One more google search led to a movement disorder clinic up the state from me, Shands Movement Disorder Clinic. Call them. Write them to try to find another specialist near where you live. Many neuros have no clue about my medicine for reasons I will elaborate in a minute. Shands is located at University of Miami, Gainesville, Florida. I mention the university affiliation because other times with …medical mysteries I’ve had good luck with University doctors cause they still care about their work. I write them letters or emails. Anyway, My doctor was a neurologist and he had been doing research with clozaril. I was already on Xenazine and it was helping some, but a small amount of clozaril finished the Tardive off. Other people can be helped with Baclofen, chewing gum, Amantadine and antihistamines and Long acting Benzos like Klonopin or Tranxene, and maybe have a faster one on hand when a thrashing attack starts and they want to quell it. my doctor’s name is Ramon Rodriguez, but he’s gone to clean up the mess at the VA in Orlando. But you can write him.  He has been replaced by a wonderful female doctor. Also….THERE IS ONGOING RESEARCH there is a company called Praxis, Website WWW. Kinect4Study.com and there may be studies within a company called Clinical Connection. Or Segal Institute. Google “Studies for Tardive Dyskinesa.  To get in a study you have to tell them a lot of stuff, and often if you are on other meds they won’t take you. But the Kinect study, which was given to a friend of mine at the NAMI convention two weeks ago, they know you are on psych meds because that’s what caused the TD in the first place!!!

One more point: The reason that the use of Clozaril in low dose is not widely promoted or known is multipronged: 1:There is a 1% fatal side effect, but #2: they have safety protocols in place, namely blood tests to make sure that doesn’t happen. #3 Doctors, who are overworked enough, don’t want to write the scrip for the lab work, and in the first six months the labwork is every week. Then it drops down to every two weeks then it drops down to once a month. It is absolutely Mandatory. # 4: It’s a geneeric drug and no one stands to make any money. It’s the most underprescribed and unfairly maligned drug out there. It was a miracle drug for me along with the Xenazine in small small doses (larger doses of Xenazine create depression) These things get complicated.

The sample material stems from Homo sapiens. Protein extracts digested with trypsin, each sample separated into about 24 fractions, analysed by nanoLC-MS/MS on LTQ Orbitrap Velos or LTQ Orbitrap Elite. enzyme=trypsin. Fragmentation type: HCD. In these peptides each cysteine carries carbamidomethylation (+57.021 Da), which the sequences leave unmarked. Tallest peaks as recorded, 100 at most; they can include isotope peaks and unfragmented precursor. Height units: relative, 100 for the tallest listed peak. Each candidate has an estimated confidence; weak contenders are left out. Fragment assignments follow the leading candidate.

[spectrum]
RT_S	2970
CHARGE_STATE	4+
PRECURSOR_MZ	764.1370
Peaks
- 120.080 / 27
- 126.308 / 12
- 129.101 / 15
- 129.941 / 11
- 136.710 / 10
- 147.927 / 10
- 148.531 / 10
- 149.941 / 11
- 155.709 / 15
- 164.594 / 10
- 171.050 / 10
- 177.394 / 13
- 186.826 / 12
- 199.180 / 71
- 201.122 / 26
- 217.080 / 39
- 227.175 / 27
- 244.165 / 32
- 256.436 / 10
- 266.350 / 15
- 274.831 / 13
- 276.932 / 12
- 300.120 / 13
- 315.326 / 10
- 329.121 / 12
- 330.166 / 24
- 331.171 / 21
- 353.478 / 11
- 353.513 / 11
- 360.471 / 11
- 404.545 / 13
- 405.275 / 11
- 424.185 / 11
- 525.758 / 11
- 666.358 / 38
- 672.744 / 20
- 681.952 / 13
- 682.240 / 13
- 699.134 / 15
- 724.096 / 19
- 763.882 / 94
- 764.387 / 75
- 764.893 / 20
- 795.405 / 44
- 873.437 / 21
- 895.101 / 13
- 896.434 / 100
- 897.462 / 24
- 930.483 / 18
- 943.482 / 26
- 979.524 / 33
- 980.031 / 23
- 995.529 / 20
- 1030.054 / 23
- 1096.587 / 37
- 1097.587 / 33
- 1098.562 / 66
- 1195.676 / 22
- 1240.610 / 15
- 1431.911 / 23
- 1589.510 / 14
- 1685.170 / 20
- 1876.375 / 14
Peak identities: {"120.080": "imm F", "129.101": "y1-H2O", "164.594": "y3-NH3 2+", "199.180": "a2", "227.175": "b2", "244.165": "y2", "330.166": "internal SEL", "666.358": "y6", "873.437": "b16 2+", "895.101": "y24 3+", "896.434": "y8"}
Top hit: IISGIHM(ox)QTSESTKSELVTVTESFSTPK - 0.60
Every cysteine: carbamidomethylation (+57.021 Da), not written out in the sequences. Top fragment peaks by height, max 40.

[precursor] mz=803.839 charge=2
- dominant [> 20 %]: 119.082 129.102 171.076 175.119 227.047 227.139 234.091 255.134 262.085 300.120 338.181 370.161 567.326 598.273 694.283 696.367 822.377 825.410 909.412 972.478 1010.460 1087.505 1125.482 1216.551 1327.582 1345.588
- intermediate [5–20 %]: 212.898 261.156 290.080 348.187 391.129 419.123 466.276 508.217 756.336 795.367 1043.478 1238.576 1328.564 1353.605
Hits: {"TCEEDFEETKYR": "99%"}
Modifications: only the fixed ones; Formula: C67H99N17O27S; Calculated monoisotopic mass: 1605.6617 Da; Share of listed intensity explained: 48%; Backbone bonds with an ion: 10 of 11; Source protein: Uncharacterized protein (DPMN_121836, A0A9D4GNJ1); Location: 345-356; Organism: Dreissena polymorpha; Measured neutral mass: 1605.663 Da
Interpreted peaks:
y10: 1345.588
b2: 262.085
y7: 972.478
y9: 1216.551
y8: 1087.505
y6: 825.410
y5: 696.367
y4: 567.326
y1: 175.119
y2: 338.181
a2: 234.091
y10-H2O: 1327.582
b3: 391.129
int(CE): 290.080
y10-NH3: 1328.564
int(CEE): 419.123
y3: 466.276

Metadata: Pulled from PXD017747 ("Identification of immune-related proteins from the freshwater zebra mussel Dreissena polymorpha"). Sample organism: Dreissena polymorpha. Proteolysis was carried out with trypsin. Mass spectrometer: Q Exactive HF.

It’s the same thing with MAOI’s, doctors don’t want the complications. I had real bad tardive dyskinesia for three years, people looked at me with fear in their eyes, I was Michael J Fox X20 for three years.  There are currently 200,000 cases of this disorder in the country and a bumper crop to come, since doctors prescribe antipsychotics too often in my view, because they act quickly, and are a quick ‘fix.’ In my journeys to Shands Movement Disorder in Gainesville, I have met several people given Abilify or Latuda because their wife left or their dog died. Not the same as a true mental illness. And the risk of heart attack and stroke goes way up when elderly people are given these drugs. For a while there were a lot of class actions against Geodon, and I tried to get on one, but my case would be impossible to prove since over the years I’ve been on so many. But once again, in my view, the more sedative antipsychotics (Seroquel and Clozaril in my experience) are less likely to cause the problem . Also, it can be prevented by using the minum therapeutic dose and you can work with your doctor on that. I’m only on 100 mg of Clozaril and it stabilizes my mood big time. If you know anyone with uncontrollable muscle movements in their face, jaw, smacking of lips or in their neck or extremities, encourage them to seek out a movement disorder clinic.
‪#‎tardivedyskinesia‬
‪#‎tardivedystonia‬
‪#‎schizophrenia‬
‪#‎sideeffects‬
‪#‎bipolardisorder‬
‪#‎endthestigma‬
‪#‎amwriting‬
‪#‎manicdepression‬
‪#‎extrapyramidalsideeffects‬
‪#‎neurology‬
‪#‎movementdisorderclinics‬
‪#‎Parkinson‬’s